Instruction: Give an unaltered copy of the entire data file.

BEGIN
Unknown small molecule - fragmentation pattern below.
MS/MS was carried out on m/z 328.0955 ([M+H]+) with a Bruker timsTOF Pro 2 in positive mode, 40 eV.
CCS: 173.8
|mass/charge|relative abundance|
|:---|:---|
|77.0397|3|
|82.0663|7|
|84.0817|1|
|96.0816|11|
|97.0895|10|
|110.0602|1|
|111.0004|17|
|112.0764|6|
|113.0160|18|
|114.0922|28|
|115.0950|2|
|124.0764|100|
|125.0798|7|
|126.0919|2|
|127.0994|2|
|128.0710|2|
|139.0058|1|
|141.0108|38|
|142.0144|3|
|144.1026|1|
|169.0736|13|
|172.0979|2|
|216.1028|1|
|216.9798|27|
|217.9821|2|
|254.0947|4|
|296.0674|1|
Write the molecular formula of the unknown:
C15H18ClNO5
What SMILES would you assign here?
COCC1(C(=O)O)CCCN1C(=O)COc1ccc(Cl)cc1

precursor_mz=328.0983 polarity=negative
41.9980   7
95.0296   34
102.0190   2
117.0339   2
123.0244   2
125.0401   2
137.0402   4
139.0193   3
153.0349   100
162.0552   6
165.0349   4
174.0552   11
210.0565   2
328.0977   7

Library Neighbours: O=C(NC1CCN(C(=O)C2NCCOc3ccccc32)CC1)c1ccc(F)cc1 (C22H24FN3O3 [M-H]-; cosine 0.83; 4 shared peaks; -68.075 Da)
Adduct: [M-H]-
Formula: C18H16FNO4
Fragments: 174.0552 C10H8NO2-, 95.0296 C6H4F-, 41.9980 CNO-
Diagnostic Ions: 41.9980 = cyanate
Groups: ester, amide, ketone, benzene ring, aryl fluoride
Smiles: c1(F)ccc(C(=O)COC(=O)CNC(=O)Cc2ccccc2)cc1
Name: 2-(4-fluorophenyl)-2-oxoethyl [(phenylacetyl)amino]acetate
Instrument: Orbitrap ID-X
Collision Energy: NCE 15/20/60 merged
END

Unknown small molecule - fragmentation pattern below.
MS/MS was carried out on m/z 328.0955 ([M+H]+) with a Bruker timsTOF Pro 2 in positive mode, 40 eV.
CCS: 173.8
|mass/charge|relative abundance|
|:---|:---|
|77.0397|3|
|82.0663|7|
|84.0817|1|
|96.0816|11|
|97.0895|10|
|110.0602|1|
|111.0004|17|
|112.0764|6|
|113.0160|18|
|114.0922|28|
|115.0950|2|
|124.0764|100|
|125.0798|7|
|126.0919|2|
|127.0994|2|
|128.0710|2|
|139.0058|1|
|141.0108|38|
|142.0144|3|
|144.1026|1|
|169.0736|13|
|172.0979|2|
|216.1028|1|
|216.9798|27|
|217.9821|2|
|254.0947|4|
|296.0674|1|
Write the molecular formula of the unknown:
C15H18ClNO5
What SMILES would you assign here?
COCC1(C(=O)O)CCCN1C(=O)COc1ccc(Cl)cc1

precursor_mz=328.0983 polarity=negative
41.9980   7
95.0296   34
102.0190   2
117.0339   2
123.0244   2
125.0401   2
137.0402   4
139.0193   3
153.0349   100
162.0552   6
165.0349   4
174.0552   11
210.0565   2
328.0977   7

Library Neighbours: O=C(NC1CCN(C(=O)C2NCCOc3ccccc32)CC1)c1ccc(F)cc1 (C22H24FN3O3 [M-H]-; cosine 0.83; 4 shared peaks; -68.075 Da)
Adduct: [M-H]-
Formula: C18H16FNO4
Fragments: 174.0552 C10H8NO2-, 95.0296 C6H4F-, 41.9980 CNO-
Diagnostic Ions: 41.9980 = cyanate
Groups: ester, amide, ketone, benzene ring, aryl fluoride
Smiles: c1(F)ccc(C(=O)COC(=O)CNC(=O)Cc2ccccc2)cc1
Name: 2-(4-fluorophenyl)-2-oxoethyl [(phenylacetyl)amino]acetate
Instrument: Orbitrap ID-X
Collision Energy: NCE 15/20/60 merged